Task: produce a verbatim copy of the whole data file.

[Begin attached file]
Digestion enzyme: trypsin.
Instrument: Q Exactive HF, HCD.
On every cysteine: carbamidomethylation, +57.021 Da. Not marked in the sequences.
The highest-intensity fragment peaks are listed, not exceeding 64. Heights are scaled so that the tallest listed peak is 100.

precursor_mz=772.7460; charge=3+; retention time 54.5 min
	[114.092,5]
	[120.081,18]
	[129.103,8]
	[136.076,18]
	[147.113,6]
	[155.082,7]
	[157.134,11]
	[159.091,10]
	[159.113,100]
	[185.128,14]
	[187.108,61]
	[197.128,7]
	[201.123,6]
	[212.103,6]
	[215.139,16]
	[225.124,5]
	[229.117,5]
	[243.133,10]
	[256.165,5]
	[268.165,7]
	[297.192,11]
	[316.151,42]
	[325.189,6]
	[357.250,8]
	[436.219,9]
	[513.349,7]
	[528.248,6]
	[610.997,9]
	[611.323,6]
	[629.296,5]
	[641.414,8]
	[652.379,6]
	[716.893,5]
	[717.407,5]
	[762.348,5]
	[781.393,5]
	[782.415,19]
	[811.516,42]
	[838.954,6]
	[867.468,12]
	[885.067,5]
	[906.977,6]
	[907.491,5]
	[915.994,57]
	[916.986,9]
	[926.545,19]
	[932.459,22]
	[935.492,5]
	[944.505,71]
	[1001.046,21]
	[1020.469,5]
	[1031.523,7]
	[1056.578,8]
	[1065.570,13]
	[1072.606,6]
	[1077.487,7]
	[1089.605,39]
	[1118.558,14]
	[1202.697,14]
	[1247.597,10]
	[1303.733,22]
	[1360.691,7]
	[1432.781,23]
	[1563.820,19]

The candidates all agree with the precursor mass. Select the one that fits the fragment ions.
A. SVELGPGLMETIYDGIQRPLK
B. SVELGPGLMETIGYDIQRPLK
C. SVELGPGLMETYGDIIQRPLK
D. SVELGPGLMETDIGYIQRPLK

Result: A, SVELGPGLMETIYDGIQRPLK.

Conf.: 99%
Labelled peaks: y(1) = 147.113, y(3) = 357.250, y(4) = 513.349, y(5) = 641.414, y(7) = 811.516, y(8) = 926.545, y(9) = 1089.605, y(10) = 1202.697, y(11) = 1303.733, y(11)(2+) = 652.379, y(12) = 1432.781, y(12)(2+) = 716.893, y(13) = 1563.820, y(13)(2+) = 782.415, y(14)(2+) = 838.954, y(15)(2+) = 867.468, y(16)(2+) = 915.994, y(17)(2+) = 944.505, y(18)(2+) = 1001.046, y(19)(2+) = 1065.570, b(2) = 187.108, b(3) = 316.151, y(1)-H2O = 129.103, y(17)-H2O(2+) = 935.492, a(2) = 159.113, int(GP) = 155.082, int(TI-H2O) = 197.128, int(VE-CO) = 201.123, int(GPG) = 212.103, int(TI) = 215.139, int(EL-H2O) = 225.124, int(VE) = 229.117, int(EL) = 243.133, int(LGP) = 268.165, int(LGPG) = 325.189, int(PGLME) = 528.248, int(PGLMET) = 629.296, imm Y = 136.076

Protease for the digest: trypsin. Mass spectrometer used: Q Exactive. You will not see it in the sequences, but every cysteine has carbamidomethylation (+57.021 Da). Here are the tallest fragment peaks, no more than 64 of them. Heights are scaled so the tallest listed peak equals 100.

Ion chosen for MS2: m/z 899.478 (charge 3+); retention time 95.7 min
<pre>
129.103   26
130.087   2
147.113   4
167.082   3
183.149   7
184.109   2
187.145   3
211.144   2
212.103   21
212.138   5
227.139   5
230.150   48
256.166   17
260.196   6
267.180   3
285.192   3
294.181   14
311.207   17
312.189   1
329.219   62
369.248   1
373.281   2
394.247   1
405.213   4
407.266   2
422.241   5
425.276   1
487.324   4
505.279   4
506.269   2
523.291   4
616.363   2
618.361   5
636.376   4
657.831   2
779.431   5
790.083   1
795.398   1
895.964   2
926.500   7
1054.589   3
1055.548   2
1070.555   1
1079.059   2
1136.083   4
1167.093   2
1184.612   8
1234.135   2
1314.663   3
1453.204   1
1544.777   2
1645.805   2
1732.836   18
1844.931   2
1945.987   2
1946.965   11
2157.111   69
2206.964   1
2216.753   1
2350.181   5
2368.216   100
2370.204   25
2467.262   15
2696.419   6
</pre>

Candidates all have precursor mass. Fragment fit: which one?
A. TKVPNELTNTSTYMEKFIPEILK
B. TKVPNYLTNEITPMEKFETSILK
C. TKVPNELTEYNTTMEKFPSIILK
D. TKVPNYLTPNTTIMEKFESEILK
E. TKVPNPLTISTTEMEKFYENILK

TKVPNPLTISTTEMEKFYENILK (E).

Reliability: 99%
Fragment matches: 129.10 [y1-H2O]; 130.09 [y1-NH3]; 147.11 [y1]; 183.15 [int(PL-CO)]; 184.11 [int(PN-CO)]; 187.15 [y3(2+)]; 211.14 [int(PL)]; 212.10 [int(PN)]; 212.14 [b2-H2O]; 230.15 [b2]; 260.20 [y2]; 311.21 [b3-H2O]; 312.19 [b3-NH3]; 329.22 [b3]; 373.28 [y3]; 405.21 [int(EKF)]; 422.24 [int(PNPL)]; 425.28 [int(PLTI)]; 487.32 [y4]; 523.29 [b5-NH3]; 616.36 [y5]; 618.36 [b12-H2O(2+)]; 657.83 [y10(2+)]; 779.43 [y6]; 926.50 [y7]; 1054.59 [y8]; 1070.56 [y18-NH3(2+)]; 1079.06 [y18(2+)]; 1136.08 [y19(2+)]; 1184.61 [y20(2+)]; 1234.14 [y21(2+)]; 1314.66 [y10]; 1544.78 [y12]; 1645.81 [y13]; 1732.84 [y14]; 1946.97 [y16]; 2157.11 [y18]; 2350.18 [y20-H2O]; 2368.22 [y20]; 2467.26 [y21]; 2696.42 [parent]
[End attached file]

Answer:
Digestion enzyme: trypsin.
Instrument: Q Exactive HF, HCD.
On every cysteine: carbamidomethylation, +57.021 Da. Not marked in the sequences.
The highest-intensity fragment peaks are listed, not exceeding 64. Heights are scaled so that the tallest listed peak is 100.

precursor_mz=772.7460; charge=3+; retention time 54.5 min
	[114.092,5]
	[120.081,18]
	[129.103,8]
	[136.076,18]
	[147.113,6]
	[155.082,7]
	[157.134,11]
	[159.091,10]
	[159.113,100]
	[185.128,14]
	[187.108,61]
	[197.128,7]
	[201.123,6]
	[212.103,6]
	[215.139,16]
	[225.124,5]
	[229.117,5]
	[243.133,10]
	[256.165,5]
	[268.165,7]
	[297.192,11]
	[316.151,42]
	[325.189,6]
	[357.250,8]
	[436.219,9]
	[513.349,7]
	[528.248,6]
	[610.997,9]
	[611.323,6]
	[629.296,5]
	[641.414,8]
	[652.379,6]
	[716.893,5]
	[717.407,5]
	[762.348,5]
	[781.393,5]
	[782.415,19]
	[811.516,42]
	[838.954,6]
	[867.468,12]
	[885.067,5]
	[906.977,6]
	[907.491,5]
	[915.994,57]
	[916.986,9]
	[926.545,19]
	[932.459,22]
	[935.492,5]
	[944.505,71]
	[1001.046,21]
	[1020.469,5]
	[1031.523,7]
	[1056.578,8]
	[1065.570,13]
	[1072.606,6]
	[1077.487,7]
	[1089.605,39]
	[1118.558,14]
	[1202.697,14]
	[1247.597,10]
	[1303.733,22]
	[1360.691,7]
	[1432.781,23]
	[1563.820,19]

The candidates all agree with the precursor mass. Select the one that fits the fragment ions.
A. SVELGPGLMETIYDGIQRPLK
B. SVELGPGLMETIGYDIQRPLK
C. SVELGPGLMETYGDIIQRPLK
D. SVELGPGLMETDIGYIQRPLK

Result: A, SVELGPGLMETIYDGIQRPLK.

Conf.: 99%
Labelled peaks: y(1) = 147.113, y(3) = 357.250, y(4) = 513.349, y(5) = 641.414, y(7) = 811.516, y(8) = 926.545, y(9) = 1089.605, y(10) = 1202.697, y(11) = 1303.733, y(11)(2+) = 652.379, y(12) = 1432.781, y(12)(2+) = 716.893, y(13) = 1563.820, y(13)(2+) = 782.415, y(14)(2+) = 838.954, y(15)(2+) = 867.468, y(16)(2+) = 915.994, y(17)(2+) = 944.505, y(18)(2+) = 1001.046, y(19)(2+) = 1065.570, b(2) = 187.108, b(3) = 316.151, y(1)-H2O = 129.103, y(17)-H2O(2+) = 935.492, a(2) = 159.113, int(GP) = 155.082, int(TI-H2O) = 197.128, int(VE-CO) = 201.123, int(GPG) = 212.103, int(TI) = 215.139, int(EL-H2O) = 225.124, int(VE) = 229.117, int(EL) = 243.133, int(LGP) = 268.165, int(LGPG) = 325.189, int(PGLME) = 528.248, int(PGLMET) = 629.296, imm Y = 136.076

Protease for the digest: trypsin. Mass spectrometer used: Q Exactive. You will not see it in the sequences, but every cysteine has carbamidomethylation (+57.021 Da). Here are the tallest fragment peaks, no more than 64 of them. Heights are scaled so the tallest listed peak equals 100.

Ion chosen for MS2: m/z 899.478 (charge 3+); retention time 95.7 min
<pre>
129.103   26
130.087   2
147.113   4
167.082   3
183.149   7
184.109   2
187.145   3
211.144   2
212.103   21
212.138   5
227.139   5
230.150   48
256.166   17
260.196   6
267.180   3
285.192   3
294.181   14
311.207   17
312.189   1
329.219   62
369.248   1
373.281   2
394.247   1
405.213   4
407.266   2
422.241   5
425.276   1
487.324   4
505.279   4
506.269   2
523.291   4
616.363   2
618.361   5
636.376   4
657.831   2
779.431   5
790.083   1
795.398   1
895.964   2
926.500   7
1054.589   3
1055.548   2
1070.555   1
1079.059   2
1136.083   4
1167.093   2
1184.612   8
1234.135   2
1314.663   3
1453.204   1
1544.777   2
1645.805   2
1732.836   18
1844.931   2
1945.987   2
1946.965   11
2157.111   69
2206.964   1
2216.753   1
2350.181   5
2368.216   100
2370.204   25
2467.262   15
2696.419   6
</pre>

Candidates all have precursor mass. Fragment fit: which one?
A. TKVPNELTNTSTYMEKFIPEILK
B. TKVPNYLTNEITPMEKFETSILK
C. TKVPNELTEYNTTMEKFPSIILK
D. TKVPNYLTPNTTIMEKFESEILK
E. TKVPNPLTISTTEMEKFYENILK

TKVPNPLTISTTEMEKFYENILK (E).

Reliability: 99%
Fragment matches: 129.10 [y1-H2O]; 130.09 [y1-NH3]; 147.11 [y1]; 183.15 [int(PL-CO)]; 184.11 [int(PN-CO)]; 187.15 [y3(2+)]; 211.14 [int(PL)]; 212.10 [int(PN)]; 212.14 [b2-H2O]; 230.15 [b2]; 260.20 [y2]; 311.21 [b3-H2O]; 312.19 [b3-NH3]; 329.22 [b3]; 373.28 [y3]; 405.21 [int(EKF)]; 422.24 [int(PNPL)]; 425.28 [int(PLTI)]; 487.32 [y4]; 523.29 [b5-NH3]; 616.36 [y5]; 618.36 [b12-H2O(2+)]; 657.83 [y10(2+)]; 779.43 [y6]; 926.50 [y7]; 1054.59 [y8]; 1070.56 [y18-NH3(2+)]; 1079.06 [y18(2+)]; 1136.08 [y19(2+)]; 1184.61 [y20(2+)]; 1234.14 [y21(2+)]; 1314.66 [y10]; 1544.78 [y12]; 1645.81 [y13]; 1732.84 [y14]; 1946.97 [y16]; 2157.11 [y18]; 2350.18 [y20-H2O]; 2368.22 [y20]; 2467.26 [y21]; 2696.42 [parent]